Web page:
What happens is that the demands upon city and upon suburb become quite impossible to meet as separate undertakings. The disunited metropolis cannot pool its resources, share expenses, streamline operations or coordinate its resources, share expenses, streamline operations or coordinate its facilities and land use for the greatest common good.(1)
Quite easily, they could have come from a press conference with the current Secretary of the U.S. Department of Housing and Urban Development, Henry Cisneros. Cisneros, among others, has been promoting the idea that America's cities and suburbs ought to be sharing far more functions, if not the same boundary lines. In 1993 he edited a volume of readings, Interwoven Destinies: Cities and the Nation.(2) Based on conference proceedings earlier that year, the participants drafted a statement calling upon the federal government to aggressively redistribute wealth from suburbs to cities.(3) The statement read in part: "Fragmentation of local governments within metropolitan areas is a major problem. State and local governments should be encouraged to establish metropolitan tax-sharing arrangements, jurisdictional reforms, and state equalization funding."(4)
The participants stopped short of recommending what has been a decades-long dream of many political reformers: the merging of the city and its respective surrounding suburbs into a single political entity. Decades ago political scientist Charles Merriam called for carving city-states out of the nation's metropolitan areas.(5) These new governments would have the same sovereign powers as states themselves. Then, much as now, the perceived problem was that suburban residents and businesses, by living and operating in separately incorporated governments, were draining wealth from cities, rendering the latter fiscally incapable of dealing with worsening problems. In the Nineties, veteran urban affairs journalist Neal Peirce has called upon metropolitan regions to think of themselves as "citistates." A citistate would be a new approach to policy, a new paradigm, if one will, rather than a formal set of geographic boundaries. All future thinking about cities and suburbs should reflect this paradigm.(6)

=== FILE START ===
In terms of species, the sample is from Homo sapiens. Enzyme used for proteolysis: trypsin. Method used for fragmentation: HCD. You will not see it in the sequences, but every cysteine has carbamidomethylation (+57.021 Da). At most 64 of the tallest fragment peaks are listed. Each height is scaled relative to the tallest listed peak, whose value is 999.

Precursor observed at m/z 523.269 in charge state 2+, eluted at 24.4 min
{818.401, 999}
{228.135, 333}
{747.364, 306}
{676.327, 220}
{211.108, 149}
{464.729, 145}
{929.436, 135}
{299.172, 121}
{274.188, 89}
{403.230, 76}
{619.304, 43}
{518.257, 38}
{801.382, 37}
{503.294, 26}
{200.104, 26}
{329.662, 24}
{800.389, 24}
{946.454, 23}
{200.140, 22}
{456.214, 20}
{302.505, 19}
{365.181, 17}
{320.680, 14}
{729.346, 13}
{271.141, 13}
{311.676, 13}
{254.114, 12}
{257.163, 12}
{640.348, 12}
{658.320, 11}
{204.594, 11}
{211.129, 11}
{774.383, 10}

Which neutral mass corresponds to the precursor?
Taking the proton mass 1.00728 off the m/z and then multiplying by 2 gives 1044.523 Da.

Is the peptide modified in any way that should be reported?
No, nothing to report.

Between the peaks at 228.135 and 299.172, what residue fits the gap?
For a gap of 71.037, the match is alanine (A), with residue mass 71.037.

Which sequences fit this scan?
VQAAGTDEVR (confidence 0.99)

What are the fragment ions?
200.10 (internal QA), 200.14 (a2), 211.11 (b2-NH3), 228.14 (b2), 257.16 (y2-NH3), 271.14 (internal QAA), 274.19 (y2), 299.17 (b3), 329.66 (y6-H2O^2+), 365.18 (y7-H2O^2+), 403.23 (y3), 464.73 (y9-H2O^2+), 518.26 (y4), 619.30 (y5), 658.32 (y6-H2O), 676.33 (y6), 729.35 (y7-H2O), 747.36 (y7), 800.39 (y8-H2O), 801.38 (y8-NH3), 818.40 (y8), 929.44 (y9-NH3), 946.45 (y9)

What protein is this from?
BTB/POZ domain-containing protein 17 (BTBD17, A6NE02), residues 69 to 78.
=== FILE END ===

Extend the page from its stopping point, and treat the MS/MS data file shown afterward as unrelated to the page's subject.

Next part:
A recurring theme in this regionalist view is that suburban residents and commuters cannot, nor must be allowed to, escape their metropolitan destiny. No suburb can "wall" itself off from the central city. Suburbs are woven into a metropolitan web, and any attempt to escape it would be foolhardy or worse. Peirce, for example, argues: "Suburban politicians and voters who believe they can long prosper while their central city decays are whistling Dixie."(7) The grim alternative to citistate thinking, he believes, is for elites in the metropolis to continue "to secure themselves behind their guarded gates, and somehow hope--like the symphony playing on in Sarajevo--that the violent forces of a disintegrating society will not touch them. It is not a sane course."(8)
The idea of urban problems inevitably comng home to roost on suburban lawns gained sizable favor with the introduction of the race factor. Major riots in U.S. cities during 1964-68 provided the pretext. The predominantly white suburbs, egalitarian observers argued, indirectly had caused the riots through their exclusionary policies. A suburban "noose" hung around the neck of the central city, but it belonged not to the lynch mob, but to the zoning ordinance, the property tax and the Interstate Highway system. White racism had not disappeared, it merely had become "institutional." Federal, state and city officials, along with business leaders, found themselves under enormous pressure from civil-rights activists to deliver the goods in order to prevent more "long, hot summers." That meant in large measure "telling like it is" to the suburbs.
The report of the National Advisory Commission on Civil Disorders, dubbed the Kerner Commission Report after its chairman, then-Illinois governor Otto Kerner, was a moral compass for a new type of urban reformer. …